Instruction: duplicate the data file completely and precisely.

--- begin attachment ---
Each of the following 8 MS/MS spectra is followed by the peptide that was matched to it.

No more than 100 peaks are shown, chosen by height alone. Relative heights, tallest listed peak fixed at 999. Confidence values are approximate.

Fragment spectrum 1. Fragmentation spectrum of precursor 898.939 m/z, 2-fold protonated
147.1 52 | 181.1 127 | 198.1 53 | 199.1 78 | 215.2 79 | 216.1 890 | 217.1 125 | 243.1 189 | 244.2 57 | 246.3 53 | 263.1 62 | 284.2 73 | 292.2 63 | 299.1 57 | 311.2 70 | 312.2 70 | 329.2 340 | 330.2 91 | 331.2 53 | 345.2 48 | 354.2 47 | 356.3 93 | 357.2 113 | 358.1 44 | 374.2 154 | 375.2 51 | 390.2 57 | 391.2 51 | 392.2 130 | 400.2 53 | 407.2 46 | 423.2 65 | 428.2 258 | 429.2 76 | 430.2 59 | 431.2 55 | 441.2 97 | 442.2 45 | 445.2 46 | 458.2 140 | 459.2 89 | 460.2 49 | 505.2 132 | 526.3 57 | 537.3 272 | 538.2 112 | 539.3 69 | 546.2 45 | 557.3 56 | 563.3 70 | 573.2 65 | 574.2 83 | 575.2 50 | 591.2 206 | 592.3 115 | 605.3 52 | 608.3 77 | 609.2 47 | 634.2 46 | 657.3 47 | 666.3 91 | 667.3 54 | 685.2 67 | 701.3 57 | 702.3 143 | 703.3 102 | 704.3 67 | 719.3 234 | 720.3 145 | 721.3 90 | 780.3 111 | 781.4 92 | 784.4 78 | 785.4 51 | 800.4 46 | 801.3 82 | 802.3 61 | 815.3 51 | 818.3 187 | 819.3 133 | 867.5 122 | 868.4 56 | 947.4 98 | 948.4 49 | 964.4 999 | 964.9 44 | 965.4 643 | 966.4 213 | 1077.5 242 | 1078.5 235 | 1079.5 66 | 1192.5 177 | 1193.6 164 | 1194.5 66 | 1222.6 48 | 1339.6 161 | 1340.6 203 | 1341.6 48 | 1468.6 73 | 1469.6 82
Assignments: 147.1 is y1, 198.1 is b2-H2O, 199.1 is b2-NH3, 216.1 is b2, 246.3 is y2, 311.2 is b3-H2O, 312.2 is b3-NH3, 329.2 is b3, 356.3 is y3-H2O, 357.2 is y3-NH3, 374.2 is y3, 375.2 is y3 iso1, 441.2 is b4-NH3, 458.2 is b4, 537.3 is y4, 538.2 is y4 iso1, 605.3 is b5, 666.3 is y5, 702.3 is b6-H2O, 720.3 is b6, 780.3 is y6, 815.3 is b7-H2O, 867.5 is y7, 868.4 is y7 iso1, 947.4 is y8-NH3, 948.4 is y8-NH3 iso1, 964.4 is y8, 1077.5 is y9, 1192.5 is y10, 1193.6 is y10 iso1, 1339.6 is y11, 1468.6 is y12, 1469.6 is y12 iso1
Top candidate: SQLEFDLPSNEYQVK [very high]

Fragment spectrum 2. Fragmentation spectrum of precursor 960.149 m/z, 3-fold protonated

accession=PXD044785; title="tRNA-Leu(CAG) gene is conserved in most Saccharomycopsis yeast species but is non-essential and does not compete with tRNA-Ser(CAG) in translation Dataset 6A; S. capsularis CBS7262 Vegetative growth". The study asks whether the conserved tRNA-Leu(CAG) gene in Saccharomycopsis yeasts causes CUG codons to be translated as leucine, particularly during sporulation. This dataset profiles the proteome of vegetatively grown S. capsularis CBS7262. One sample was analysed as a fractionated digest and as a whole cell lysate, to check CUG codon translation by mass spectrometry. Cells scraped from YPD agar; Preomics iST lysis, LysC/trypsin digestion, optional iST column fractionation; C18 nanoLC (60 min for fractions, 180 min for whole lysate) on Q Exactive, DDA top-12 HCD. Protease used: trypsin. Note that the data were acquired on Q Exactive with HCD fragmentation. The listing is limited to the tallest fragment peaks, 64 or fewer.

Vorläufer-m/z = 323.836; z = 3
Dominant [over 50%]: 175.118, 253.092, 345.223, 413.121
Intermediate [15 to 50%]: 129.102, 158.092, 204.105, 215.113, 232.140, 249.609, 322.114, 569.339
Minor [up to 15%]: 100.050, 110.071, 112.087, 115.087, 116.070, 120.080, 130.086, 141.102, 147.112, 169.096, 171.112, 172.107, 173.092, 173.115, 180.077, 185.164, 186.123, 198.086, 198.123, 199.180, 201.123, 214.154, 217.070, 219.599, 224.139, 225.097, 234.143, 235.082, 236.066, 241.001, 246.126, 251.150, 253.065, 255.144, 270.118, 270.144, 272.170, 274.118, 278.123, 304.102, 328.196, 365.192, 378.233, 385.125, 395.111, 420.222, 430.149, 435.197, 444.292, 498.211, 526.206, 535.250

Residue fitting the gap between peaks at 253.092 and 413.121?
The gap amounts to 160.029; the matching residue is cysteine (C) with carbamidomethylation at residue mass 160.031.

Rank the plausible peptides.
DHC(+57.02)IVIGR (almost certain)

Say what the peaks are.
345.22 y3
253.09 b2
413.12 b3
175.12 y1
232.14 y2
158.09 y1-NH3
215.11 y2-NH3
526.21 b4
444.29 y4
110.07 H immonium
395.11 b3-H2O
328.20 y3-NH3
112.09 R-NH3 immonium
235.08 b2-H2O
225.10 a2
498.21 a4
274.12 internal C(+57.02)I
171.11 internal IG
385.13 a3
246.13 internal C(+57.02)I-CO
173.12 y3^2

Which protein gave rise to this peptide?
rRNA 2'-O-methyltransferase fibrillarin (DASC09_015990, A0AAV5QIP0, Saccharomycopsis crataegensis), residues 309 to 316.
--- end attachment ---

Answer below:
Each of the following 8 MS/MS spectra is followed by the peptide that was matched to it.

No more than 100 peaks are shown, chosen by height alone. Relative heights, tallest listed peak fixed at 999. Confidence values are approximate.

Fragment spectrum 1. Fragmentation spectrum of precursor 898.939 m/z, 2-fold protonated
147.1 52 | 181.1 127 | 198.1 53 | 199.1 78 | 215.2 79 | 216.1 890 | 217.1 125 | 243.1 189 | 244.2 57 | 246.3 53 | 263.1 62 | 284.2 73 | 292.2 63 | 299.1 57 | 311.2 70 | 312.2 70 | 329.2 340 | 330.2 91 | 331.2 53 | 345.2 48 | 354.2 47 | 356.3 93 | 357.2 113 | 358.1 44 | 374.2 154 | 375.2 51 | 390.2 57 | 391.2 51 | 392.2 130 | 400.2 53 | 407.2 46 | 423.2 65 | 428.2 258 | 429.2 76 | 430.2 59 | 431.2 55 | 441.2 97 | 442.2 45 | 445.2 46 | 458.2 140 | 459.2 89 | 460.2 49 | 505.2 132 | 526.3 57 | 537.3 272 | 538.2 112 | 539.3 69 | 546.2 45 | 557.3 56 | 563.3 70 | 573.2 65 | 574.2 83 | 575.2 50 | 591.2 206 | 592.3 115 | 605.3 52 | 608.3 77 | 609.2 47 | 634.2 46 | 657.3 47 | 666.3 91 | 667.3 54 | 685.2 67 | 701.3 57 | 702.3 143 | 703.3 102 | 704.3 67 | 719.3 234 | 720.3 145 | 721.3 90 | 780.3 111 | 781.4 92 | 784.4 78 | 785.4 51 | 800.4 46 | 801.3 82 | 802.3 61 | 815.3 51 | 818.3 187 | 819.3 133 | 867.5 122 | 868.4 56 | 947.4 98 | 948.4 49 | 964.4 999 | 964.9 44 | 965.4 643 | 966.4 213 | 1077.5 242 | 1078.5 235 | 1079.5 66 | 1192.5 177 | 1193.6 164 | 1194.5 66 | 1222.6 48 | 1339.6 161 | 1340.6 203 | 1341.6 48 | 1468.6 73 | 1469.6 82
Assignments: 147.1 is y1, 198.1 is b2-H2O, 199.1 is b2-NH3, 216.1 is b2, 246.3 is y2, 311.2 is b3-H2O, 312.2 is b3-NH3, 329.2 is b3, 356.3 is y3-H2O, 357.2 is y3-NH3, 374.2 is y3, 375.2 is y3 iso1, 441.2 is b4-NH3, 458.2 is b4, 537.3 is y4, 538.2 is y4 iso1, 605.3 is b5, 666.3 is y5, 702.3 is b6-H2O, 720.3 is b6, 780.3 is y6, 815.3 is b7-H2O, 867.5 is y7, 868.4 is y7 iso1, 947.4 is y8-NH3, 948.4 is y8-NH3 iso1, 964.4 is y8, 1077.5 is y9, 1192.5 is y10, 1193.6 is y10 iso1, 1339.6 is y11, 1468.6 is y12, 1469.6 is y12 iso1
Top candidate: SQLEFDLPSNEYQVK [very high]

Fragment spectrum 2. Fragmentation spectrum of precursor 960.149 m/z, 3-fold protonated

accession=PXD044785; title="tRNA-Leu(CAG) gene is conserved in most Saccharomycopsis yeast species but is non-essential and does not compete with tRNA-Ser(CAG) in translation Dataset 6A; S. capsularis CBS7262 Vegetative growth". The study asks whether the conserved tRNA-Leu(CAG) gene in Saccharomycopsis yeasts causes CUG codons to be translated as leucine, particularly during sporulation. This dataset profiles the proteome of vegetatively grown S. capsularis CBS7262. One sample was analysed as a fractionated digest and as a whole cell lysate, to check CUG codon translation by mass spectrometry. Cells scraped from YPD agar; Preomics iST lysis, LysC/trypsin digestion, optional iST column fractionation; C18 nanoLC (60 min for fractions, 180 min for whole lysate) on Q Exactive, DDA top-12 HCD. Protease used: trypsin. Note that the data were acquired on Q Exactive with HCD fragmentation. The listing is limited to the tallest fragment peaks, 64 or fewer.

Vorläufer-m/z = 323.836; z = 3
Dominant [over 50%]: 175.118, 253.092, 345.223, 413.121
Intermediate [15 to 50%]: 129.102, 158.092, 204.105, 215.113, 232.140, 249.609, 322.114, 569.339
Minor [up to 15%]: 100.050, 110.071, 112.087, 115.087, 116.070, 120.080, 130.086, 141.102, 147.112, 169.096, 171.112, 172.107, 173.092, 173.115, 180.077, 185.164, 186.123, 198.086, 198.123, 199.180, 201.123, 214.154, 217.070, 219.599, 224.139, 225.097, 234.143, 235.082, 236.066, 241.001, 246.126, 251.150, 253.065, 255.144, 270.118, 270.144, 272.170, 274.118, 278.123, 304.102, 328.196, 365.192, 378.233, 385.125, 395.111, 420.222, 430.149, 435.197, 444.292, 498.211, 526.206, 535.250

Residue fitting the gap between peaks at 253.092 and 413.121?
The gap amounts to 160.029; the matching residue is cysteine (C) with carbamidomethylation at residue mass 160.031.

Rank the plausible peptides.
DHC(+57.02)IVIGR (almost certain)

Say what the peaks are.
345.22 y3
253.09 b2
413.12 b3
175.12 y1
232.14 y2
158.09 y1-NH3
215.11 y2-NH3
526.21 b4
444.29 y4
110.07 H immonium
395.11 b3-H2O
328.20 y3-NH3
112.09 R-NH3 immonium
235.08 b2-H2O
225.10 a2
498.21 a4
274.12 internal C(+57.02)I
171.11 internal IG
385.13 a3
246.13 internal C(+57.02)I-CO
173.12 y3^2

Which protein gave rise to this peptide?
rRNA 2'-O-methyltransferase fibrillarin (DASC09_015990, A0AAV5QIP0, Saccharomycopsis crataegensis), residues 309 to 316.